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Java value types Vs .NET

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  • User profile image
    Bass

    So we are clear: you use a value type instead of a reference type when you want to use a reference type. For consistency.

    Lolwut? Expressionless

  • User profile image
    BitFlipper

    I never realized how horrific JNI bindings were until I actually had to do something with it. No wonder my co-workers that previously had to work on JNI bindings kept complaining about it.

    Compare to P/Invoke... Wow Perplexed

  • User profile image
    magicalclick

    , Bass wrote

    So we are clear: you use a value type instead of a reference type when you want to use a reference type. For consistency.

    Lolwut? Expressionless

    .............. ok, debate ref parameter to C++ and C# creators. I did not create ref parametr, they did.

    FYI, I do not want to use ref type, like I said, ref type is not feasible in BioInformatics. I want to use value type and ref parameter. Please don't change my intention. And while I didn't make it so obviouse, ref parameter can skip a lot of unnecessary instuctions and when doing instructions at billion scale, it matters a lot.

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    blowdart

    So basically you want to pass a pointer to a value type right? But, with that value type either as "read only"/const where you can't change the original value?

  • User profile image
    magicalclick

    I want to pass the actual memory location to the value, which is what ref parameter does right? There is no second level pointer in value type.

    This is getting confusing. My thought on int is.

    Memory Address -> value.

    And a custome class is

    Obj Pointer -> realy memory address -> value.

    And I want the first one, not second one. "Integer" is first or second?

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    Cupiditas

    The C# code:

        public static void modify(ref int i)
        {
            i = 10;
        }

    does not do the same thing as the Java code:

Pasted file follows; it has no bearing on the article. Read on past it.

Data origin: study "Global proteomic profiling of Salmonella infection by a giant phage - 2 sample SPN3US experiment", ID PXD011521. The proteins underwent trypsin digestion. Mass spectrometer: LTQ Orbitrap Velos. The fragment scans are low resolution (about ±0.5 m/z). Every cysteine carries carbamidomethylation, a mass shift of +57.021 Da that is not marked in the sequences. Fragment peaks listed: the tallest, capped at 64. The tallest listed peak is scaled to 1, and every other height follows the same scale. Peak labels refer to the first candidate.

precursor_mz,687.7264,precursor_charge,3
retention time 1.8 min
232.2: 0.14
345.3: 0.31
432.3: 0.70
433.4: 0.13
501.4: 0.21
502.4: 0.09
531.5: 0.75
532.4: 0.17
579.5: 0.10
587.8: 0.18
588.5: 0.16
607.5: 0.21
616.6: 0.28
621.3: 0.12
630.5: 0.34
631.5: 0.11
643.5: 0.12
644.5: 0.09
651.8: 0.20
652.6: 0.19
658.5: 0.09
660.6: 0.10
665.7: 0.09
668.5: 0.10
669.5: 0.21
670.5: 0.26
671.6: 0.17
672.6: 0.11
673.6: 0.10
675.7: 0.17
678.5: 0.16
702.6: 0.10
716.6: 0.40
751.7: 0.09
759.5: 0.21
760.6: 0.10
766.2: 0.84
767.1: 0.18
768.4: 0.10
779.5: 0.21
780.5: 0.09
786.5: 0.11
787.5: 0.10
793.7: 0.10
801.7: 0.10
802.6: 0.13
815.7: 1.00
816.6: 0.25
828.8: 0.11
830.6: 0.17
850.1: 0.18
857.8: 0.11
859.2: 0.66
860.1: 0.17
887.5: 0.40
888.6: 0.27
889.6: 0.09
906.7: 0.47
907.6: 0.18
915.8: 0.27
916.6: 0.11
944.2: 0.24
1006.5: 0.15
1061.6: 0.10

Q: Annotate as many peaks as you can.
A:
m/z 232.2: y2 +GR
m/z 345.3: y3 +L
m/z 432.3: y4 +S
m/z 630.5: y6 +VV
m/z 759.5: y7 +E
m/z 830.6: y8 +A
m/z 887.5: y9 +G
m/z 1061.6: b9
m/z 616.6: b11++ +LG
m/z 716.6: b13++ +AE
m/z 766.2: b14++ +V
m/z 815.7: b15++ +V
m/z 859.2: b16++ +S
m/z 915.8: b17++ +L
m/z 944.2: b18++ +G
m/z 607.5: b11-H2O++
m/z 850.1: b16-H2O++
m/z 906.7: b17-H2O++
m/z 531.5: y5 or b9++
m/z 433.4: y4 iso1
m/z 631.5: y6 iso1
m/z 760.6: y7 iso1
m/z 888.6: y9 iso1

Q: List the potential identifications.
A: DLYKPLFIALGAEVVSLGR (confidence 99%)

public static void modify(Integer i)
        {
            i = 10;
        }

    The Java code will only change the value of i inside the method. Which in the case I've contrived does absolutely nothing.

  • User profile image
    magicalclick

    ?? I think Integer is fine? It is essentially

    public class Interger

    {

     int _value;

     override operator = .....

    }

    But, still, Integer is not int. It cost extra pointer in memory. Unless I am wrong? Which no one has yet to explain how Integer is structured.

    IMO, Integer[ one billion ] = ( 64bits pointer + 32bits value ) * one billion. Which is absolutly big no no in my previous examples.

    And just for me only, I totally don't like to use objects when I can use primitives. Some people can debate this to death, but, I want to use int, that's all that matters.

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    Cream​Filling512

    I thought Java couldn't auto box/unbox, then again I haven't used it in ages.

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    Cannot​Resolve​Symbol

    , magicalclick wrote

    ?? I think Integer is fine? It is essentially

    public class Interger

    {

     int _value;

     override operator = .....

    }

    But, still, Integer is not int. It cost extra pointer in memory. Unless I am wrong? Which no one has yet to explain how Integer is structured.

    IMO, Integer[ one billion ] = ( 64bits pointer + 32bits value ) * one billion. Which is absolutly big no no in my previous examples.

    And just for me only, I totally don't like to use objects when I can use primitives. Some people can debate this to death, but, I want to use int, that's all that matters.